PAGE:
Science Narratives showcases the stories behind cutting-edge research

Imagine getting an intimate sneak peek at the research happening behind the scenes at one of the world’s largest research universities, as well as a glimpse at the human stories behind that research. Did we mention you can do it on your smartphone?

On January 25, UW-Madison’s Division of Continuing Studies launched the Science Narratives project, which will offer free learning experiences to a broad audience, making use of UW-Madison expertise. Stories will be shared in the form of audio and video podcasts, focused on cutting-edge science and social science research and the human stories behind it.

The podcasts won’t be lectures, but fully produced, mini feature narratives.

The first season of Science Narratives addresses social robotics and highlights the work of Dr. Bilge Mutlu, associate professor of robotics in the Department of Computer Science and director of the Wisconsin Human Computer Interaction Lab. Dr. Mutlu and his colleagues use human-centered principles and methods for designing robotic technologies.

Dr. Mutlu, a former product designer, became inspired to think about how robotics technologies could be applied to solve human problems—and about how we must understand people’s lives to better design technology.

Each season of Science Narratives consists of five 3-5 minute video podcasts and one or two longer audio podcasts, which will be released monthly. Season one will span January to May 2016.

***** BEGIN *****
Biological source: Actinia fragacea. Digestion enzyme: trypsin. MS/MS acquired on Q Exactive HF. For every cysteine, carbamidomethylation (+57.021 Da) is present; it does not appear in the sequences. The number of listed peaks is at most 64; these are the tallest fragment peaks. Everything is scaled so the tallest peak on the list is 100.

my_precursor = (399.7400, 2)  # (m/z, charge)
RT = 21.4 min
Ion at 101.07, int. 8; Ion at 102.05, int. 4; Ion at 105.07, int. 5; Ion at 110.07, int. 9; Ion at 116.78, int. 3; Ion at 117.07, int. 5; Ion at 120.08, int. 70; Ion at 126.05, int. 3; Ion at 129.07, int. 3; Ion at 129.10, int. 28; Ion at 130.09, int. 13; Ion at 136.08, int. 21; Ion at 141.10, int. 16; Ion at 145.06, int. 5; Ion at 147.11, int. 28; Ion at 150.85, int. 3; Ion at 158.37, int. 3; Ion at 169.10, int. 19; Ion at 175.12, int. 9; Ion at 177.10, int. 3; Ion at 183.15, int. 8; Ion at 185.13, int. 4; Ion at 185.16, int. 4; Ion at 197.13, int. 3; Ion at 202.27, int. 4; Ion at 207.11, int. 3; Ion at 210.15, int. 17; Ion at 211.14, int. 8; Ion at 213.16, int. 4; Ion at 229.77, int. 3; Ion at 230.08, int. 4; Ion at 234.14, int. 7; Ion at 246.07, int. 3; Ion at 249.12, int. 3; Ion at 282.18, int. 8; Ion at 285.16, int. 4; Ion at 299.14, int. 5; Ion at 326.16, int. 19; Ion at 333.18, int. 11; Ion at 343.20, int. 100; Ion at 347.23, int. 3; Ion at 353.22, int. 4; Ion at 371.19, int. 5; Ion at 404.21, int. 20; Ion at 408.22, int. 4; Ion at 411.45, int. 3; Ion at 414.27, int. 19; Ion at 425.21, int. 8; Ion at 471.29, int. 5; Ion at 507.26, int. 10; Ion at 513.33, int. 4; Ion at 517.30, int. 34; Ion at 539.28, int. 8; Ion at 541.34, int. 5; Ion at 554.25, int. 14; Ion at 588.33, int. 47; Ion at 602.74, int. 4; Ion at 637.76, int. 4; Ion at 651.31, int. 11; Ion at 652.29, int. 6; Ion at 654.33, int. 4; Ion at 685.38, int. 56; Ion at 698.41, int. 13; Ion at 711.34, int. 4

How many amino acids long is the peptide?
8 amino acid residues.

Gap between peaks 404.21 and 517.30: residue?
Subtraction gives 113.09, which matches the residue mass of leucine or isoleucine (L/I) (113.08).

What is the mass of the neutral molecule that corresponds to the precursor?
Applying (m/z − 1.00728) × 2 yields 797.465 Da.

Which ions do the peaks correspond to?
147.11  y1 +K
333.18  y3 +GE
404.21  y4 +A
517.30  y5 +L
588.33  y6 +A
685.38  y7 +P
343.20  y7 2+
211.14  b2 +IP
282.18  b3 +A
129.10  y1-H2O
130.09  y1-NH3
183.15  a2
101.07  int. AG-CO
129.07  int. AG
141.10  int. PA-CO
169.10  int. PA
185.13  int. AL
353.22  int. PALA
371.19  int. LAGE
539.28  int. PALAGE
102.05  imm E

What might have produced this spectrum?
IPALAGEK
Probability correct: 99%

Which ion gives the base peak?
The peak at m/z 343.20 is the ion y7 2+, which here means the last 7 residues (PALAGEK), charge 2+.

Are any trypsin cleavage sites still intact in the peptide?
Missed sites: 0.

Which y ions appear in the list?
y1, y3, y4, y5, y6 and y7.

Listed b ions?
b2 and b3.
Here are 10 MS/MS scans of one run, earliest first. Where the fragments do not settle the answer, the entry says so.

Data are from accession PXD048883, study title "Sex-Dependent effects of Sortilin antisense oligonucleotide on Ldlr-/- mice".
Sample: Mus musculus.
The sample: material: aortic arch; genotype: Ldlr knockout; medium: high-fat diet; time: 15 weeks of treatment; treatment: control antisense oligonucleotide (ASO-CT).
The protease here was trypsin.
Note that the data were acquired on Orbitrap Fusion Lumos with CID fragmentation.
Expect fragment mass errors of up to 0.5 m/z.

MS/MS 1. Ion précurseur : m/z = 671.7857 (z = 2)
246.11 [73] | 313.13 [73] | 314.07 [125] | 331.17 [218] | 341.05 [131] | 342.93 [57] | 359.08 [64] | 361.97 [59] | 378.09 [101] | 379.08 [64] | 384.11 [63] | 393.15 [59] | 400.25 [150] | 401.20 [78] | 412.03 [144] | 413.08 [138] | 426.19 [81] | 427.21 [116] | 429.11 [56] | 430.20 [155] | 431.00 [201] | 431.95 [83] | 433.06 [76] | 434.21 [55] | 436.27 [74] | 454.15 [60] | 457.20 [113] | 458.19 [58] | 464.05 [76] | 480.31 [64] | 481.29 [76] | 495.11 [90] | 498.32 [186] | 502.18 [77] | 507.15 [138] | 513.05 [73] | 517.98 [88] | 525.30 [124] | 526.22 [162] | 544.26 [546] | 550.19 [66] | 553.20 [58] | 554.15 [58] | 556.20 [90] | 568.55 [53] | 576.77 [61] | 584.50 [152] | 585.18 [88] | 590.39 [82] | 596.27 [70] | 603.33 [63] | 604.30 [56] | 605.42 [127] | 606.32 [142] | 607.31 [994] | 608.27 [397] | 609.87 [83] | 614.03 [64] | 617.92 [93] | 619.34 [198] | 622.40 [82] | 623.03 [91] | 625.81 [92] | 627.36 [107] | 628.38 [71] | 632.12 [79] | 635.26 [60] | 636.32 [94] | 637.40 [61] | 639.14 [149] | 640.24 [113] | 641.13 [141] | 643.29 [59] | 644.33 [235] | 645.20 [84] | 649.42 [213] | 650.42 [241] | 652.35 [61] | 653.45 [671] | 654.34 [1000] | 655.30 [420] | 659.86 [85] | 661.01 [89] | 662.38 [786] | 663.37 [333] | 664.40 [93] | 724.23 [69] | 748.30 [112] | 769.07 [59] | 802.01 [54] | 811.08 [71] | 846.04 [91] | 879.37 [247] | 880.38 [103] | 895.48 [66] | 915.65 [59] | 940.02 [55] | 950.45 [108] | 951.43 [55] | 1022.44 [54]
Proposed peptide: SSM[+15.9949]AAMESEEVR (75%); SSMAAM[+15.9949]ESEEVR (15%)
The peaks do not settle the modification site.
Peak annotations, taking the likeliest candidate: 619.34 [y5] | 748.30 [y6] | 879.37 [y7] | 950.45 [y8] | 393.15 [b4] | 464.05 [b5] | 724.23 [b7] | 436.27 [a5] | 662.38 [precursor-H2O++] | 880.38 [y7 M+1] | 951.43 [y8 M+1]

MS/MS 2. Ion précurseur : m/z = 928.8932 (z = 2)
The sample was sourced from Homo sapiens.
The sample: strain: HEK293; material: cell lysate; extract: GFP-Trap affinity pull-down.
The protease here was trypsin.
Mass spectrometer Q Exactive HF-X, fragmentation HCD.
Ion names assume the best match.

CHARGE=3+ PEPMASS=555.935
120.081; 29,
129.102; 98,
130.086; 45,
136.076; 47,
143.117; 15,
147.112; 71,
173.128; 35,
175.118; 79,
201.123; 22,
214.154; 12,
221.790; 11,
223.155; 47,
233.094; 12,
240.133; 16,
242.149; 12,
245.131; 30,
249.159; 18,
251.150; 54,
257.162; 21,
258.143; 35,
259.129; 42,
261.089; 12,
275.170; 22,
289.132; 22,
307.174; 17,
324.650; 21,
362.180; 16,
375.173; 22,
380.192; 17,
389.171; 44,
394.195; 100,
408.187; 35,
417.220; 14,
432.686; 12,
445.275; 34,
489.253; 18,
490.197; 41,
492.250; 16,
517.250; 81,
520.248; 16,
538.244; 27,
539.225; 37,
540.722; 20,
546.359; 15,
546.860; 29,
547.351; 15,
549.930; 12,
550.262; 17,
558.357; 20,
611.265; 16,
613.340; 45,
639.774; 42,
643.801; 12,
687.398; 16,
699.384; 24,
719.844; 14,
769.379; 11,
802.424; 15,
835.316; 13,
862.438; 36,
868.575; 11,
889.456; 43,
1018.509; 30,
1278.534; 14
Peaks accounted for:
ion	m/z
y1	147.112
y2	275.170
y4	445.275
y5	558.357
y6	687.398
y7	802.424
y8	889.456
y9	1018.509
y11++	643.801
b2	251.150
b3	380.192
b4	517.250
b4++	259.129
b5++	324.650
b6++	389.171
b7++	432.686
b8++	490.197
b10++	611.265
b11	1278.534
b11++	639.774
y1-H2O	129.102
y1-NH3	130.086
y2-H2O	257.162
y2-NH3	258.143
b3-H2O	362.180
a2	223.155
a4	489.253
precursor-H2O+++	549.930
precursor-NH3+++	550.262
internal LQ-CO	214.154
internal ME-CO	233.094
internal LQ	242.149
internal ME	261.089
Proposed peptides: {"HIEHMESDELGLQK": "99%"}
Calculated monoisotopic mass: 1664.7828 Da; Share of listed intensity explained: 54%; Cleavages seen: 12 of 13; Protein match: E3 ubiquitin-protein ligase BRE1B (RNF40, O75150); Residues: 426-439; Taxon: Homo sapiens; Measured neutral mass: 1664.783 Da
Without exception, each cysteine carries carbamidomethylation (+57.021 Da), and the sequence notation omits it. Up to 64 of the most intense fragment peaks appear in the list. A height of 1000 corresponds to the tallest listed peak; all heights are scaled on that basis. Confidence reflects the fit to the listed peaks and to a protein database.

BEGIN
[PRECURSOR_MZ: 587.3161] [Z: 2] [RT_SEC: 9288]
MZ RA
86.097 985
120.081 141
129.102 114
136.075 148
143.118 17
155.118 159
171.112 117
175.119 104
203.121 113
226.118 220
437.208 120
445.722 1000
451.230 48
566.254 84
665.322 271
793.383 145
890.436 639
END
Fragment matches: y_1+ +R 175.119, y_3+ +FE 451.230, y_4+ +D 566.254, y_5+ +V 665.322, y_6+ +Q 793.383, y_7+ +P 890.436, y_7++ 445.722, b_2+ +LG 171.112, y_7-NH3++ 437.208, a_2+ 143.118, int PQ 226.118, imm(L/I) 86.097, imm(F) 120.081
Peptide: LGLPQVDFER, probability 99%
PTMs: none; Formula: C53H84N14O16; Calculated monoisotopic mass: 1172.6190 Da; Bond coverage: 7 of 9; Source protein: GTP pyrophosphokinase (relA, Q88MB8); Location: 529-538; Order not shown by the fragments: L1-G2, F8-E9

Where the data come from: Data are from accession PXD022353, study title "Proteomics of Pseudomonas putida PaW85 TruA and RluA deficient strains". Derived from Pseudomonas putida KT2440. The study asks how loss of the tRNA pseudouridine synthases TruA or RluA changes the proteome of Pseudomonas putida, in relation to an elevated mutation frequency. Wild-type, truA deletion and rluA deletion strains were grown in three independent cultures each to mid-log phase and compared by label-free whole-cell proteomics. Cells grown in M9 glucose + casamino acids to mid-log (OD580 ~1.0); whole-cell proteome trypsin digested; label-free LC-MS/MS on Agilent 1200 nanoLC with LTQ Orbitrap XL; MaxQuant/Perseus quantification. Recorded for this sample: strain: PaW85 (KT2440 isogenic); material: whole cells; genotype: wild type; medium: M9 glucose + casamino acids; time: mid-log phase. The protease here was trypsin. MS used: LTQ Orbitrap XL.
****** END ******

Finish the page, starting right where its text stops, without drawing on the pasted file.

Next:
‘A new venue for lifelong learning’

Mutlu (right) with students at the Wisconsin Human-Computer Interaction Lab.
Mutlu (right) with students at the Wisconsin Human-Computer Interaction Lab.

An important goal of the project is to use the podcasts to help faculty meet some of the outreach requirements of their grants in a new way, through digital channels and short media, according to the assistant dean of academic affairs in the Division of Continuing Studies, Mary Thompson.

“We want to provide a digital space for our faculty to share their research through stories that matter. We hope viewers and listeners will be delighted to learn more about the vast array of research at UW and leave wanting more, because we have piqued their intellectual curiosity,” said Thompson.

“Faculty with funded research can disseminate their research and meet certain broader impacts requirements with Science Narratives. At the same time, the Division of Continuing Studies will provide a new venue for lifelong learning.”

Science Narratives is a collaborative project of the Division of Continuing Studies, DoIT Academic Technology, and Storybridge.TV.